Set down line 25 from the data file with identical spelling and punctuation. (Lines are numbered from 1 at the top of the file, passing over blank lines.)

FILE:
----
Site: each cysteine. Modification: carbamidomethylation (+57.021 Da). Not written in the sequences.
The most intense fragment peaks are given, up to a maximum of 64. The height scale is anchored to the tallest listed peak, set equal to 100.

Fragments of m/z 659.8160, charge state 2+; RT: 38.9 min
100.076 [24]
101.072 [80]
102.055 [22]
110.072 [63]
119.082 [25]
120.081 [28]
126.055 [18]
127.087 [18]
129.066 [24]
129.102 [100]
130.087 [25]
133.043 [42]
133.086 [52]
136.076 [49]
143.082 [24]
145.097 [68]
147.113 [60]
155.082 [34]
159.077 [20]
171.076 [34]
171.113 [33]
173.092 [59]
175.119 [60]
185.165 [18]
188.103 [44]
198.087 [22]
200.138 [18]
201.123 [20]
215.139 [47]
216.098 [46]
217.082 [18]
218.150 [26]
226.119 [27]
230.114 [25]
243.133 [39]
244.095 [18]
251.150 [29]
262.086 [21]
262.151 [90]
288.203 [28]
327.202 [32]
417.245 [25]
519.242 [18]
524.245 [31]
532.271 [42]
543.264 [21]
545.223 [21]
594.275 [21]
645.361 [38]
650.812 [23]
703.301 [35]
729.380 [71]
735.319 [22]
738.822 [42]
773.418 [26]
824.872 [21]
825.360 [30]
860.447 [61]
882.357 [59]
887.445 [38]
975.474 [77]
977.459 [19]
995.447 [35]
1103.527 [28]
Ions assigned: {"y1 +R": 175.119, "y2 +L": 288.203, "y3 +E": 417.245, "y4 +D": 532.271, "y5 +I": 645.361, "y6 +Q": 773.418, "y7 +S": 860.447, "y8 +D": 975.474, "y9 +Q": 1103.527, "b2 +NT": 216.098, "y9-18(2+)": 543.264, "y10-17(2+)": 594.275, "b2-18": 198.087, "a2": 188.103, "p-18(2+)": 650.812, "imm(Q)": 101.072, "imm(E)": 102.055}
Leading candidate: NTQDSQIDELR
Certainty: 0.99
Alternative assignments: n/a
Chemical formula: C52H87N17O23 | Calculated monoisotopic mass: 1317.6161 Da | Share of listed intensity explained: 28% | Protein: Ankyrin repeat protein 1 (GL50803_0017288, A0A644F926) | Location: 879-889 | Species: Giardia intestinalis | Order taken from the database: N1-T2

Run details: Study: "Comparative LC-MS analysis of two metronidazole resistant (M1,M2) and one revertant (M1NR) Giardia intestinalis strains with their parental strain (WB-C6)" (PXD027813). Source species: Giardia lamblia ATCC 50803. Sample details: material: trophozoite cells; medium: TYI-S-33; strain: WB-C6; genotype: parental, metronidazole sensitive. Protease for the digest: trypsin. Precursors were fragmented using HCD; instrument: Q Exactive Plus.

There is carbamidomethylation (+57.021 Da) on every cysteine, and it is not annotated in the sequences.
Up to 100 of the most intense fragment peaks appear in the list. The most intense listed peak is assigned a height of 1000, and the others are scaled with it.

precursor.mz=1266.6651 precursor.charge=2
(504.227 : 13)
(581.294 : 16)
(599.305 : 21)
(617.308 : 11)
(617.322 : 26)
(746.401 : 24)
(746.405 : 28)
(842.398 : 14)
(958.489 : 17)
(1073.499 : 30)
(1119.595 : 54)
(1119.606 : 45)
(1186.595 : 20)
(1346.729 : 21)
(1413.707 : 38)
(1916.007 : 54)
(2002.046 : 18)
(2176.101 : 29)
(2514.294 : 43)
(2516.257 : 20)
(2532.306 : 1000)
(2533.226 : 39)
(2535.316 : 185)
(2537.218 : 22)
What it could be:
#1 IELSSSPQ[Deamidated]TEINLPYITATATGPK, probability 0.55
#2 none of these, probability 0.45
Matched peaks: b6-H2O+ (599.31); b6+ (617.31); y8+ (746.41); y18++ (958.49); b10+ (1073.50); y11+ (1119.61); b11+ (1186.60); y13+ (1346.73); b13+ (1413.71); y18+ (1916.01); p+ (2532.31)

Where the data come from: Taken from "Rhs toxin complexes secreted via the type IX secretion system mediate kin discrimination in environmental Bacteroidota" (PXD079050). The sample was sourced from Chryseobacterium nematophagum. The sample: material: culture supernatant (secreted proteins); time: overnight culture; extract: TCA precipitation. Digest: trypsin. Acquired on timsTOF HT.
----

173.092 [59]